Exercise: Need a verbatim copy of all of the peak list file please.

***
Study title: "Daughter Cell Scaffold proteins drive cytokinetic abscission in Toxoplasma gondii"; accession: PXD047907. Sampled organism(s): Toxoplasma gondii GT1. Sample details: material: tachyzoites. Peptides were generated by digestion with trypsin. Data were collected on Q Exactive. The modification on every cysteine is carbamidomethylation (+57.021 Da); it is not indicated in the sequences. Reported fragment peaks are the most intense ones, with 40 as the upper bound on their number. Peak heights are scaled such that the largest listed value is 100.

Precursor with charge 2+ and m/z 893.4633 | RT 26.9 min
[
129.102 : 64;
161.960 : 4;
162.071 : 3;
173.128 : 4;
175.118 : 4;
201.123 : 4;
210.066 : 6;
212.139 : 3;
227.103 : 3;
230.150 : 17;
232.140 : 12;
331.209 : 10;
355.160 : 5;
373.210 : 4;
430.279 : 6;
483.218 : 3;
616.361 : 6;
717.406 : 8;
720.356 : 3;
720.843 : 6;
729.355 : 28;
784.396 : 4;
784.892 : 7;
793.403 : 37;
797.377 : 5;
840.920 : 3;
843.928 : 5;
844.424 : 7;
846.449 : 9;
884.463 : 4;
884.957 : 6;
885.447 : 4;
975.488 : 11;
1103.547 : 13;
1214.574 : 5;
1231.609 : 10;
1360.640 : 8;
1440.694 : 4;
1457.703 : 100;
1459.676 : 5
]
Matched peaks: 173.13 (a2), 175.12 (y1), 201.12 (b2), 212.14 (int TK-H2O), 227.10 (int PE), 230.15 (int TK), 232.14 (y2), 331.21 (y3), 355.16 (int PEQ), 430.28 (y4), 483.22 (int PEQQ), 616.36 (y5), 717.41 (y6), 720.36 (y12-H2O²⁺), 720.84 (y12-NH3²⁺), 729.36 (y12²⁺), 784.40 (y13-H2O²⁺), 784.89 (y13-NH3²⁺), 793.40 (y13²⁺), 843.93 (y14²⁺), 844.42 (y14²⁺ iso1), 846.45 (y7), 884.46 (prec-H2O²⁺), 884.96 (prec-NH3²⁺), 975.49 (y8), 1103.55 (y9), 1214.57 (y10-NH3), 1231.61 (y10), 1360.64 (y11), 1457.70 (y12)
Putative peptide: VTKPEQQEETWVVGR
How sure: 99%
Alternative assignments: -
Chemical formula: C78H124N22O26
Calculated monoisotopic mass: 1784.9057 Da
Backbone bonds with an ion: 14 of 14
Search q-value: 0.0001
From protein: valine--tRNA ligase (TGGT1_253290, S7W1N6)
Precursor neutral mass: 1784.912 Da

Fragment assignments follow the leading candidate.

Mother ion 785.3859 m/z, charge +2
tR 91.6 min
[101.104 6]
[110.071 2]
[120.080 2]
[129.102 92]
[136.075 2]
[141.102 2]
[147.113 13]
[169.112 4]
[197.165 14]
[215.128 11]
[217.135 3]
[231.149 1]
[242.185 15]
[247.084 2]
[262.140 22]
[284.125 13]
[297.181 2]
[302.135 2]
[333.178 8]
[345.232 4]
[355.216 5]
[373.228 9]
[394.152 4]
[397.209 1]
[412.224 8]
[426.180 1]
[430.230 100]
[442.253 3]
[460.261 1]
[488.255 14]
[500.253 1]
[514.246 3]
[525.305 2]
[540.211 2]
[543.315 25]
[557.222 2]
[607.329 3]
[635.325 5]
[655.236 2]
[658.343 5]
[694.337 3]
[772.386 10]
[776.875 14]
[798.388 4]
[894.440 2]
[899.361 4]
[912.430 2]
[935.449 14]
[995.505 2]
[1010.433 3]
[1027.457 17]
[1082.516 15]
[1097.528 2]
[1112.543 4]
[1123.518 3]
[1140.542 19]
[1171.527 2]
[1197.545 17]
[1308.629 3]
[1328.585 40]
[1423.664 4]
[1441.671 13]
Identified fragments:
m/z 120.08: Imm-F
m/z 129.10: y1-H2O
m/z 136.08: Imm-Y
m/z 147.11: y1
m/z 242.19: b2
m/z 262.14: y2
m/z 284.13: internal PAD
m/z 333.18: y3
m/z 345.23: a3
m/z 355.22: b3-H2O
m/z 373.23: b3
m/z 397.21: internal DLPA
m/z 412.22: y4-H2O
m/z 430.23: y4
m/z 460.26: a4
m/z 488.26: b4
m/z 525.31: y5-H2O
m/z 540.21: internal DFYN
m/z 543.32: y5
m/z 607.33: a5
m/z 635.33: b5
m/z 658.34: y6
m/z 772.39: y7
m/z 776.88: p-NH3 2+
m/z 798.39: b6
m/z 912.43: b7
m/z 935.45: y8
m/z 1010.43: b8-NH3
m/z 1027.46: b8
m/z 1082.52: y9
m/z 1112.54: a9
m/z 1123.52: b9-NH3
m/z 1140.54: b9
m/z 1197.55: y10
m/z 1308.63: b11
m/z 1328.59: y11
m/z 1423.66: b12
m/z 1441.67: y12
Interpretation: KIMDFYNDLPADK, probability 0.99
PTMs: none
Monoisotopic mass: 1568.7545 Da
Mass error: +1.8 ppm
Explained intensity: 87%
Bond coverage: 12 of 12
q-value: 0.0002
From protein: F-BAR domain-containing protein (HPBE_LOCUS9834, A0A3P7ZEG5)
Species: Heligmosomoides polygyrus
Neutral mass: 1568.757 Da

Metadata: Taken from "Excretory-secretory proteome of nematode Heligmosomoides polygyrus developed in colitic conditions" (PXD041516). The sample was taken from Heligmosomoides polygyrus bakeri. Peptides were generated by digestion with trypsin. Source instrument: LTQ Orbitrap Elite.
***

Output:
Study title: "Daughter Cell Scaffold proteins drive cytokinetic abscission in Toxoplasma gondii"; accession: PXD047907. Sampled organism(s): Toxoplasma gondii GT1. Sample details: material: tachyzoites. Peptides were generated by digestion with trypsin. Data were collected on Q Exactive. The modification on every cysteine is carbamidomethylation (+57.021 Da); it is not indicated in the sequences. Reported fragment peaks are the most intense ones, with 40 as the upper bound on their number. Peak heights are scaled such that the largest listed value is 100.

Precursor with charge 2+ and m/z 893.4633 | RT 26.9 min
[
129.102 : 64;
161.960 : 4;
162.071 : 3;
173.128 : 4;
175.118 : 4;
201.123 : 4;
210.066 : 6;
212.139 : 3;
227.103 : 3;
230.150 : 17;
232.140 : 12;
331.209 : 10;
355.160 : 5;
373.210 : 4;
430.279 : 6;
483.218 : 3;
616.361 : 6;
717.406 : 8;
720.356 : 3;
720.843 : 6;
729.355 : 28;
784.396 : 4;
784.892 : 7;
793.403 : 37;
797.377 : 5;
840.920 : 3;
843.928 : 5;
844.424 : 7;
846.449 : 9;
884.463 : 4;
884.957 : 6;
885.447 : 4;
975.488 : 11;
1103.547 : 13;
1214.574 : 5;
1231.609 : 10;
1360.640 : 8;
1440.694 : 4;
1457.703 : 100;
1459.676 : 5
]
Matched peaks: 173.13 (a2), 175.12 (y1), 201.12 (b2), 212.14 (int TK-H2O), 227.10 (int PE), 230.15 (int TK), 232.14 (y2), 331.21 (y3), 355.16 (int PEQ), 430.28 (y4), 483.22 (int PEQQ), 616.36 (y5), 717.41 (y6), 720.36 (y12-H2O²⁺), 720.84 (y12-NH3²⁺), 729.36 (y12²⁺), 784.40 (y13-H2O²⁺), 784.89 (y13-NH3²⁺), 793.40 (y13²⁺), 843.93 (y14²⁺), 844.42 (y14²⁺ iso1), 846.45 (y7), 884.46 (prec-H2O²⁺), 884.96 (prec-NH3²⁺), 975.49 (y8), 1103.55 (y9), 1214.57 (y10-NH3), 1231.61 (y10), 1360.64 (y11), 1457.70 (y12)
Putative peptide: VTKPEQQEETWVVGR
How sure: 99%
Alternative assignments: -
Chemical formula: C78H124N22O26
Calculated monoisotopic mass: 1784.9057 Da
Backbone bonds with an ion: 14 of 14
Search q-value: 0.0001
From protein: valine--tRNA ligase (TGGT1_253290, S7W1N6)
Precursor neutral mass: 1784.912 Da

Fragment assignments follow the leading candidate.

Mother ion 785.3859 m/z, charge +2
tR 91.6 min
[101.104 6]
[110.071 2]
[120.080 2]
[129.102 92]
[136.075 2]
[141.102 2]
[147.113 13]
[169.112 4]
[197.165 14]
[215.128 11]
[217.135 3]
[231.149 1]
[242.185 15]
[247.084 2]
[262.140 22]
[284.125 13]
[297.181 2]
[302.135 2]
[333.178 8]
[345.232 4]
[355.216 5]
[373.228 9]
[394.152 4]
[397.209 1]
[412.224 8]
[426.180 1]
[430.230 100]
[442.253 3]
[460.261 1]
[488.255 14]
[500.253 1]
[514.246 3]
[525.305 2]
[540.211 2]
[543.315 25]
[557.222 2]
[607.329 3]
[635.325 5]
[655.236 2]
[658.343 5]
[694.337 3]
[772.386 10]
[776.875 14]
[798.388 4]
[894.440 2]
[899.361 4]
[912.430 2]
[935.449 14]
[995.505 2]
[1010.433 3]
[1027.457 17]
[1082.516 15]
[1097.528 2]
[1112.543 4]
[1123.518 3]
[1140.542 19]
[1171.527 2]
[1197.545 17]
[1308.629 3]
[1328.585 40]
[1423.664 4]
[1441.671 13]
Identified fragments:
m/z 120.08: Imm-F
m/z 129.10: y1-H2O
m/z 136.08: Imm-Y
m/z 147.11: y1
m/z 242.19: b2
m/z 262.14: y2
m/z 284.13: internal PAD
m/z 333.18: y3
m/z 345.23: a3
m/z 355.22: b3-H2O
m/z 373.23: b3
m/z 397.21: internal DLPA
m/z 412.22: y4-H2O
m/z 430.23: y4
m/z 460.26: a4
m/z 488.26: b4
m/z 525.31: y5-H2O
m/z 540.21: internal DFYN
m/z 543.32: y5
m/z 607.33: a5
m/z 635.33: b5
m/z 658.34: y6
m/z 772.39: y7
m/z 776.88: p-NH3 2+
m/z 798.39: b6
m/z 912.43: b7
m/z 935.45: y8
m/z 1010.43: b8-NH3
m/z 1027.46: b8
m/z 1082.52: y9
m/z 1112.54: a9
m/z 1123.52: b9-NH3
m/z 1140.54: b9
m/z 1197.55: y10
m/z 1308.63: b11
m/z 1328.59: y11
m/z 1423.66: b12
m/z 1441.67: y12
Interpretation: KIMDFYNDLPADK, probability 0.99
PTMs: none
Monoisotopic mass: 1568.7545 Da
Mass error: +1.8 ppm
Explained intensity: 87%
Bond coverage: 12 of 12
q-value: 0.0002
From protein: F-BAR domain-containing protein (HPBE_LOCUS9834, A0A3P7ZEG5)
Species: Heligmosomoides polygyrus
Neutral mass: 1568.757 Da

Metadata: Taken from "Excretory-secretory proteome of nematode Heligmosomoides polygyrus developed in colitic conditions" (PXD041516). The sample was taken from Heligmosomoides polygyrus bakeri. Peptides were generated by digestion with trypsin. Source instrument: LTQ Orbitrap Elite.